animals. Though the process was known previously, it was
thought to be responsible for no more than 3% of
atmospheric fixed nitrogen.

Organic Agriculture Hot Line

At least 30,000 of the country’s 2.1 million farmers raise
their crops without using toxic herbicides and pesticides,
says the USDA, and this number is increasing rapidly. To
satisfy the burgeoning demand for general and technical
support in sustainable agriculture, USDA has established an
information center, known as ATTRA (Appropriate Technology
Transfer for Rural Areas), and has set up a toll-free access number. ATTRA’s staff includes experts
in such fields as agricultural economics and marketing,
soil science and pest control. For more information on
ATTRA, or on virtually any aspect of sustainable
organic agriculture, call ATTRA any weekday between
8 a.m. and 5 p.m. central time.

Forest Arson

In 1987, more than 2 million acres of national forestland
burned, making it the worst year since 1929, according to
the U.S. Forest Service. In the West, drought and lightning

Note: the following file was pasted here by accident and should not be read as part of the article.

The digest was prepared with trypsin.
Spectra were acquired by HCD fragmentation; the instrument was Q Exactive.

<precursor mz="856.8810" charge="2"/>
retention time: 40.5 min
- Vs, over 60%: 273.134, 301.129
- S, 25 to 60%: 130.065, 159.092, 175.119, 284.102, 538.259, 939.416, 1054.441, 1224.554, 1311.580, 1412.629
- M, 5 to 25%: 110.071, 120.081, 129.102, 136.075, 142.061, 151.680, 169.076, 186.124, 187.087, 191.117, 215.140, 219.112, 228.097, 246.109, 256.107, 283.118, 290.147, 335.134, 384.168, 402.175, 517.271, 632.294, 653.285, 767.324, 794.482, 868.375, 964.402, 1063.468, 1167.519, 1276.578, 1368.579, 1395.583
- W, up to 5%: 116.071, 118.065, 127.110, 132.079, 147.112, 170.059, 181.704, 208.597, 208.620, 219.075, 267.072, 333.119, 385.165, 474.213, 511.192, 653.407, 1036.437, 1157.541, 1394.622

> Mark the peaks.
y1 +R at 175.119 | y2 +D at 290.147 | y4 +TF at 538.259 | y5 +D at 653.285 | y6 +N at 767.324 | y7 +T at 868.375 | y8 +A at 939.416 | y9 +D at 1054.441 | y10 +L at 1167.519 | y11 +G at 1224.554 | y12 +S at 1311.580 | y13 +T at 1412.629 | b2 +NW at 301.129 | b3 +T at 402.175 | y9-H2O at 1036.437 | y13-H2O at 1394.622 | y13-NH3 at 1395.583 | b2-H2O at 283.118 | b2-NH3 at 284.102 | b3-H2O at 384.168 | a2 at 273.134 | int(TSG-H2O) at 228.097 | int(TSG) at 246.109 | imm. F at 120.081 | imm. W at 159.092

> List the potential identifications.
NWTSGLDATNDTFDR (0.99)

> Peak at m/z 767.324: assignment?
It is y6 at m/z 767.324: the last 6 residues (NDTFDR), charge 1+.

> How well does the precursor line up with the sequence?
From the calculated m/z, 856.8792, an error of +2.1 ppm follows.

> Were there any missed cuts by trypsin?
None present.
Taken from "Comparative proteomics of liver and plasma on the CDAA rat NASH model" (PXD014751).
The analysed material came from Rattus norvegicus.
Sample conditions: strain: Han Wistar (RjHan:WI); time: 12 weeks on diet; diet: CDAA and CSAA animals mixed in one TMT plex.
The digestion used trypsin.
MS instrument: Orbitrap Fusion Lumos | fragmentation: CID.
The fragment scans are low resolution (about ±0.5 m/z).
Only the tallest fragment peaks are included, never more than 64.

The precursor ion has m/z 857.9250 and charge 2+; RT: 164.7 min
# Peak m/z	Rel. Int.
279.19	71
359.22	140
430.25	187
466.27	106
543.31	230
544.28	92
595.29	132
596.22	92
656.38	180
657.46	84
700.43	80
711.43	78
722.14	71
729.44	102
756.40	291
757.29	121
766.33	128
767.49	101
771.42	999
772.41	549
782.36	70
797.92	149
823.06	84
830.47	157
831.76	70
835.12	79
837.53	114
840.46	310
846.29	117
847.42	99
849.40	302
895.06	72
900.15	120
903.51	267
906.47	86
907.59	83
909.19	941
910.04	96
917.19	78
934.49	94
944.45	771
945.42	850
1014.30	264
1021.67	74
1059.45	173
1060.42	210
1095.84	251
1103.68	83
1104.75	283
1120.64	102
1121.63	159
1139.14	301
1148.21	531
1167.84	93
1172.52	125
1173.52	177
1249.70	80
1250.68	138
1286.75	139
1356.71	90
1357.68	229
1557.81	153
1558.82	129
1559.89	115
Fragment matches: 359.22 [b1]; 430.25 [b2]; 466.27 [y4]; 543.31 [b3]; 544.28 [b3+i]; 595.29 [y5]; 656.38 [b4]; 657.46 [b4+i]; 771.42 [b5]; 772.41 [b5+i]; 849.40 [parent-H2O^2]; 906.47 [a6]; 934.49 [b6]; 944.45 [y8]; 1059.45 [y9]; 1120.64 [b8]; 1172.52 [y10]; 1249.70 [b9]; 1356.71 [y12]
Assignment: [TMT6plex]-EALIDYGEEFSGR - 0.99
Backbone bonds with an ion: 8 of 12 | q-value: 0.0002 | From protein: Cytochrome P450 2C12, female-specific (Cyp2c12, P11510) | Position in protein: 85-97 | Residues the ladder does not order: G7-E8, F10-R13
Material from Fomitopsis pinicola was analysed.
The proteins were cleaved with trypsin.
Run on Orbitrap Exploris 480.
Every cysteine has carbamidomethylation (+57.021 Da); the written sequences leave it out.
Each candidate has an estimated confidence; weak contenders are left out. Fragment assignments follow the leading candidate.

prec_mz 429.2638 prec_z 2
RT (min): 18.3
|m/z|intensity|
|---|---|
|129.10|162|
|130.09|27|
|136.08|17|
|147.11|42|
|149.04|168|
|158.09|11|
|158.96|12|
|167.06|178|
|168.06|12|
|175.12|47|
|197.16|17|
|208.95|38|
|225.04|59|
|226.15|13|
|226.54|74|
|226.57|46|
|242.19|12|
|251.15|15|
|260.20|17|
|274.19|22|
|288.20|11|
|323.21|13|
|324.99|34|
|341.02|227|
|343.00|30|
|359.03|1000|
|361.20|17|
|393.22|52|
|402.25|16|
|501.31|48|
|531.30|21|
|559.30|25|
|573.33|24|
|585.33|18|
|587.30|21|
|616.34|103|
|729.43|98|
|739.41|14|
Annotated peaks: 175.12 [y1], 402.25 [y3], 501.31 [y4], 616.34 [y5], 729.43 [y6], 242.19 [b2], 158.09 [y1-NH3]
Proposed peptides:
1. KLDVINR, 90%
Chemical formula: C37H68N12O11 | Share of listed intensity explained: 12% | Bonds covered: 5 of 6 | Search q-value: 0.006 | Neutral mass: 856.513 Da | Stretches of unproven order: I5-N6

were the primary culprits. But it’s a different story in
the Southeast. There, 70% of last year’s 15,571 fires
(which destroyed some half-million acres) were attributed
to arson. Forest arson has been particularly widespread in
the South for generations. Investigators say arsonists set
forests ablaze for varying reasons: to get revenge on
someone, to strike a blow at the state or federal
government, to generate excitement
or–ironically–to make money ($3.35 an hour)
fighting fires!

Stream Watch

Local and state agencies don’t have the money or manpower
to monitor all our nation’s streams, so in many cases
critical pollution problems persist unknown to the
authorities that could help solve them. At the same time,
hikers and other outdoor enthusiasts often are the first to